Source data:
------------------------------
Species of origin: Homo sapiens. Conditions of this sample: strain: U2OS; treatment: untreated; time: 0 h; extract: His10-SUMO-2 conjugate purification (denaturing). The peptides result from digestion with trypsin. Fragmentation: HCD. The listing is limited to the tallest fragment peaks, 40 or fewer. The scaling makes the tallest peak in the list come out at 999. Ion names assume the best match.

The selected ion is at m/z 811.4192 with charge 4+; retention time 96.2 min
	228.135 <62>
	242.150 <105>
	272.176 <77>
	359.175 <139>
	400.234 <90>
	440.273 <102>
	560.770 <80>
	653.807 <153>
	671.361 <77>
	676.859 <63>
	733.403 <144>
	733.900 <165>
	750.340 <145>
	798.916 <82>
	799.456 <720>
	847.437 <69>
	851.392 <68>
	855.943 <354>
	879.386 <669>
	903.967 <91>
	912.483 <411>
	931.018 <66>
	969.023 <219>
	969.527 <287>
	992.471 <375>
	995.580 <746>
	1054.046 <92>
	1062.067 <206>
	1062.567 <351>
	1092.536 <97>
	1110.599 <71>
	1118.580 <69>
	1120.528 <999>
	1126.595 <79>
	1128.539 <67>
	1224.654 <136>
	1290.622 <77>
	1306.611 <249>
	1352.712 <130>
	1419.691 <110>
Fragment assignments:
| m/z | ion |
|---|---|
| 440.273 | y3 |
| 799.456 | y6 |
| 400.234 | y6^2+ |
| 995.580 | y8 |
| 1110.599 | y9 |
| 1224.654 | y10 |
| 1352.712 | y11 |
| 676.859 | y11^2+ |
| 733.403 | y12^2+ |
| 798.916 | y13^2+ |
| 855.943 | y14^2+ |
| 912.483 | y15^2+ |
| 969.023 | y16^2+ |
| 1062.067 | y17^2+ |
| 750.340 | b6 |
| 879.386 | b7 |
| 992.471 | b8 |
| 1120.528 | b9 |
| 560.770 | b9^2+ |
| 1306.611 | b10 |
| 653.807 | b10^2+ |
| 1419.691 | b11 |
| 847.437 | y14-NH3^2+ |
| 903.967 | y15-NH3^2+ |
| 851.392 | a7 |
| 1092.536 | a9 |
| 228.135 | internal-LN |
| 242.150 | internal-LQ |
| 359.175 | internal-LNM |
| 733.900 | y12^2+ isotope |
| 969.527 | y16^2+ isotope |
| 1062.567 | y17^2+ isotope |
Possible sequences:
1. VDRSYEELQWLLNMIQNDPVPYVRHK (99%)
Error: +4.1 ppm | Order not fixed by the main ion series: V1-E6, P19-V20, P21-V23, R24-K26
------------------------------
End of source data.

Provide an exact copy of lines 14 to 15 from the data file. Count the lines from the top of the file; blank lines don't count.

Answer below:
	733.900 <165>
	750.340 <145>